Tiny House Construction Tip #2 With Curt Lyons: Removing and Re-Using Your Trailer Lumber
One of the biggest differences between a tiny house and a trailer or RV, other than the fact that tiny houses can be beautiful in a way a trailer never will, is that tiny houses aren’t so tiny in the weight category. Before you even start to build, the trailer alone starts out over 2000lbs, which is already more weight than many cars can tow. When I started my building process, I was determined to see where I could cut weight. In typical house construction, when in doubt, you take the caveman approach and overbuild it, but when weight matters, you don’t have that luxury.
Purchasing your trailer is an exciting moment and a big reality check. It’s when the whole process becomes very real feeling. You’re anxious to start to framing the walls, because you want it to start looking like a house, but you need to take a breath and be patient, since there is some not so glamorous prep work that has to go into the trailer first. However this is also a great opportunity to save some weight. I’m talking hundreds of pounds, when everything adds up.
Unless you bought a trailer specifically custom made for a tiny house, one of the first things that needs attention is the decking wood. Most tiny house trailers are actually designed for hauling cars and have a pressure treated deck made of 2”x10” lumber. Pressure treated means this lumber has been infused with chemicals, under pressure, that make the wood highly resistant to being eaten by either insects or micro-organisms, but it also makes it very heavy.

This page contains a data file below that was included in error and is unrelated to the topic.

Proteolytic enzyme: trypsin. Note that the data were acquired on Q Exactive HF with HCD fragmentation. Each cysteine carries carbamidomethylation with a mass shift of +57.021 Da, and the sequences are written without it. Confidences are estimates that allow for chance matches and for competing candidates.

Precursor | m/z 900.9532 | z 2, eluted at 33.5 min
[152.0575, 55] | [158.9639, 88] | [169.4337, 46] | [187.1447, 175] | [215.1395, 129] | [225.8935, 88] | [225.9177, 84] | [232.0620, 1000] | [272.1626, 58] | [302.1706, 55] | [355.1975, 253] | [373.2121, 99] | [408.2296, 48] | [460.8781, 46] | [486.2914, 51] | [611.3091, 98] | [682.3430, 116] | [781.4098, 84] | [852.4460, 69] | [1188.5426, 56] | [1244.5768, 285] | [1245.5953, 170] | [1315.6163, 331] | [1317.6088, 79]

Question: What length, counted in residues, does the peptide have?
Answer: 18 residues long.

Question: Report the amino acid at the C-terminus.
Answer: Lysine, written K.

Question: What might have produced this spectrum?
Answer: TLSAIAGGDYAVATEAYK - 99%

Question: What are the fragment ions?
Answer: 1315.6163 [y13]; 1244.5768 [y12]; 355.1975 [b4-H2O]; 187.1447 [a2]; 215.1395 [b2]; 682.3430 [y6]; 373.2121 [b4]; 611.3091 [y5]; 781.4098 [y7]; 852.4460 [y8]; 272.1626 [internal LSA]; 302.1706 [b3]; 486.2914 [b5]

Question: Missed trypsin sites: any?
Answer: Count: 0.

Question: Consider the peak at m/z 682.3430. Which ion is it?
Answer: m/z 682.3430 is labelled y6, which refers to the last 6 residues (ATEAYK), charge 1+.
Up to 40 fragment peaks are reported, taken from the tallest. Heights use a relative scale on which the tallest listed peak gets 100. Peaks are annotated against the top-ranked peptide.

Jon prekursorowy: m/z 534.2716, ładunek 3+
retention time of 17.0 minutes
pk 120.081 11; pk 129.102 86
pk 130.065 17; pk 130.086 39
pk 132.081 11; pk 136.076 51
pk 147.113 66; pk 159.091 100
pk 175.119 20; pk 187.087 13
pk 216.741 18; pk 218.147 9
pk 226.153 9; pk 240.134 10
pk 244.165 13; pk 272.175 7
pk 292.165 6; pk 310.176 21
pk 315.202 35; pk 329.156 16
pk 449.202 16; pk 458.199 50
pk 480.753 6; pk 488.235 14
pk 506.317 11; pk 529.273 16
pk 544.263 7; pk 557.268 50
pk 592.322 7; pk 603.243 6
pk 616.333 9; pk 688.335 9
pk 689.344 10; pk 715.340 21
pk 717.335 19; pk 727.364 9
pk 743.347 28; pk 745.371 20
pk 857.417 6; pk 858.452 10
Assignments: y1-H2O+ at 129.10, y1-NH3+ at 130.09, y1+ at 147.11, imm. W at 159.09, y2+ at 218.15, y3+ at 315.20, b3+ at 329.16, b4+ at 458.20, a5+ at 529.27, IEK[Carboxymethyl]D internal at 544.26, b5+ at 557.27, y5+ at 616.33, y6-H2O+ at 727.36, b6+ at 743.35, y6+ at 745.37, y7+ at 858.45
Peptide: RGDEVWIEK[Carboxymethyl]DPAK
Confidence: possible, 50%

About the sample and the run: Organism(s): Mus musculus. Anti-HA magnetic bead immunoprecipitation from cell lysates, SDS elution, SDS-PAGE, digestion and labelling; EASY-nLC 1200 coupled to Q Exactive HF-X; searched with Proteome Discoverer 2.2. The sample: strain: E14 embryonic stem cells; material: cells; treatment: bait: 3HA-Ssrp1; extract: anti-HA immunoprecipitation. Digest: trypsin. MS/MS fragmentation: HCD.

Today, in the comments on this post, Shelby asks, “What kind of interior siding looks like conventional sheet rock — thought that was a no no for tiny house on wheels due to the stress off moving??”
Great question! A lot of people ask about how some builders install drywall on the interior of tiny houses that are built on trailers because they worry that when towing it will cause the interior drywall sheets to crack.
And that’s definitely a smart thing to worry about. When I saw Shelby’s question, I remember reading about a trick to prevent your drywall from cracking… even in a tiny house on wheels.
I learned about this ‘trick’ thanks to Carrie and Shane from Clothesline Tiny Homes. They used this method and it worked. Plus they traveled quite a bit with their tiny home with no issues.
As you know I have been happily living in my tiny house for nearly a year and a half.
Matt and I started this project a very long time ago and I thought maybe I would go back to the beginning to share some of my own tiny house building advice.
If I were to talk to the 2007 me who had barely touched a hammer in her life, what would I say? This post covers the top 3 tips I think you should know before building tiny.
1. Throw away your time expectations.
I realize that our tiny house experience was different than most. We were building on a fixed location that happened to be over three hours from where we lived.
This meant that we were only able to work on the house for a very short amount of time each visit. With the exception of a few week long vacations most of the construction was done on weekends.
We would arrive around noon on Saturday and work as long as we could before we had to leave sometime in the afternoon on Sunday to make it back to Atlanta. It was exhausting and exhilarating at the same time.
When we started construction in 2009 we had an expectation that we might be done by winter of that same year. Having never built anything before, we quickly realized that it was best if we slow down and be more cautious about the process.
In the end it took us three years to complete the house. Even for someone building a tiny house on a trailer in their yard I would suggest that you not adhere to some dogmatic time estimate. Instead concentrate on doing an exceptional job and the house will be finished when it is finished.
I encourage you to read my other 2 tips if you’re thinking of building tiny below:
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